Primary Current Assemblies
DIVALI: FESTIVAL OF LIGHTS
(13 November 2012)
Alan M. Barker
To reflect upon the significance of the Hindu festival of Divali.
Preparation and materials
- Introduce the theme of light by commenting that we are approaching the darkest time of the year. Evenings are growing darker and in unlit areas a small torch or key light is helpful to find your way home.
- Reflect that light is the theme of a religious festival called Divali (also spelt Diwali), which is often known as ‘the festival of lights’.
It’s celebrated by those of Hindu faith in the month of Kartika (our October/November). It is held on the darkest night of the month, the night of the new moon, when the moon can’t be seen in the sky. (The date changes each year. It’s often around our half term but is later this year.)
- Explain that Divali is a joyful occasion. Invite pupils of Hindu faith to describe the celebrations.
Families clean and decorate their homes in preparation.
Streets and buildings are decorated with lights.
Cards are sent and gifts exchanged.
Special food and sweets are enjoyed.
Fireworks are often part of the celebrations.
Everyone prays for prosperity and good fortune in the days that lie ahead.
Most especially, small clay lamps (called divas) are lit.
- The origins of the festival are unclear. There are a number of stories to explain how the festival started. One of the most common is the story of Rama and Sita, which is retold each year during Divali.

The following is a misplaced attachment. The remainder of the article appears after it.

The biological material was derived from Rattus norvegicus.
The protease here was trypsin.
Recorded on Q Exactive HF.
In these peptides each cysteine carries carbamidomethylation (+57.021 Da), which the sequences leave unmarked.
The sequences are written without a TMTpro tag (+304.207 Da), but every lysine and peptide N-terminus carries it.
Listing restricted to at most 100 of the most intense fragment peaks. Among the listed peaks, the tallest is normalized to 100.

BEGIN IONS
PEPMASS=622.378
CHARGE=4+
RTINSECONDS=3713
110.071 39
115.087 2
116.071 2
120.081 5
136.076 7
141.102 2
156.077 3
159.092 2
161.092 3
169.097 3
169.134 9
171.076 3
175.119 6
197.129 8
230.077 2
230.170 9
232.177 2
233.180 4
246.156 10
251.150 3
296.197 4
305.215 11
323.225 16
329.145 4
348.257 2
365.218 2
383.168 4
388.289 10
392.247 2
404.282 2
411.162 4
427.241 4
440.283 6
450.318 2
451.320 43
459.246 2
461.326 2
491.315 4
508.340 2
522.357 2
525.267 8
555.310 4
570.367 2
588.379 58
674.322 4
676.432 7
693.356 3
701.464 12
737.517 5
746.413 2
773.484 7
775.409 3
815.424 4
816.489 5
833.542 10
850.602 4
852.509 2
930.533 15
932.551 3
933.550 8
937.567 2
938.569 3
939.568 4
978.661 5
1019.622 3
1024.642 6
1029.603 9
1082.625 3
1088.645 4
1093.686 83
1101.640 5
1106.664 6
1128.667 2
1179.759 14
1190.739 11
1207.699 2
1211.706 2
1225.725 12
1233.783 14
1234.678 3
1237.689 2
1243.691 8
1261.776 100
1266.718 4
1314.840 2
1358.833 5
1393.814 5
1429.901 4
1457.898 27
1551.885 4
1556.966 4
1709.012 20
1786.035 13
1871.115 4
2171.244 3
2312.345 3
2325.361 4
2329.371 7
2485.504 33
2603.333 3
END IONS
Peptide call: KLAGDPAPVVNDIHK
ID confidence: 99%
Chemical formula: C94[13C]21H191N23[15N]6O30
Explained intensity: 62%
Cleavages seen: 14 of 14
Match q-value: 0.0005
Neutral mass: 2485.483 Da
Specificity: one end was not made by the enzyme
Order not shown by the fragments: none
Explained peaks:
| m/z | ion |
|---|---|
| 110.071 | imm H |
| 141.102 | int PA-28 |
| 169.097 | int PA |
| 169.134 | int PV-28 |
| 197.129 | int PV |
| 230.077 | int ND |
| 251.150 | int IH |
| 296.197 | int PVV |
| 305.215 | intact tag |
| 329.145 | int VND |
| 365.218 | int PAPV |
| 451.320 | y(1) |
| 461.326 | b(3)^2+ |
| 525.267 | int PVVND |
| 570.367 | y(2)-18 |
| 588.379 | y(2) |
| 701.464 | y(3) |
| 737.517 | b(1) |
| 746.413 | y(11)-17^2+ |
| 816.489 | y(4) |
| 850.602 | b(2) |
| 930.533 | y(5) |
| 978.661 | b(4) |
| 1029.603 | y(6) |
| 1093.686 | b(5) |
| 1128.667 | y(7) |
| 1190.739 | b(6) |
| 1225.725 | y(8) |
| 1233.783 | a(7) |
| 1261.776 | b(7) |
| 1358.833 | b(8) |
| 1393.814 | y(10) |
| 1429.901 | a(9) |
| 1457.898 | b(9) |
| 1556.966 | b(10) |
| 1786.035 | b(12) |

Lord Rama was a prince who married a beautiful princess, Sita. His father wanted Rama to become king, but his mother didn’t agree. She wanted Rama’s brother, Bharat, to have that honour.
Rama and Sita were told that they must leave the kingdom for 14 years. Another brother, Lakshman, went with them.
Eventually, the old king died. Knowing and honouring his father’s wishes, Bharat went to a far-off forest where he found Rama and Lakshman and invited them to return as king and queen. But they had promised to stay away for 14 years and Rama insisted they must be true to their word.
So they stayed in the forest where, one day, an evil demon named Ravana captured Sita and carried her off to an island. Here he imprisoned her in his palace.
Rama and Lakshman searched for her. A bird told them where she was being held. With the help of Hanuman, the monkey general, Rama went to the castle where there was a huge battle. Eventually, Rama killed the demon king with a golden arrow and rescued Sita.
After 14 years, it was time for Rama to return home. Towards the end of their journey, the night was very dark, with no moon to light the path ahead. So to help King Rama and Queen Sita find their way, all their people placed small lamps outside their houses.
This is one of the reasons why small clay lamps are lit every year at Divali.
Time for reflection
Conclude by dimming the lights and slowly light the tea lights.
Invite everyone to reflect upon the story of Rama and Sita.
The story tells how good can triumph over evil. It speaks of the importance of friendship and loyalty, giving and sharing, goodness and happiness, hope and new beginnings.
It shows how friendship can provide support during dark and difficult times and can help us to find our true destiny.
Wish everyone a happy Divali.
Who proved to be good friends in the story of Rama and Sita? Who may prove to be a good friend in school today?
‘Flickering candles in the night’ (Come and Praise, 114)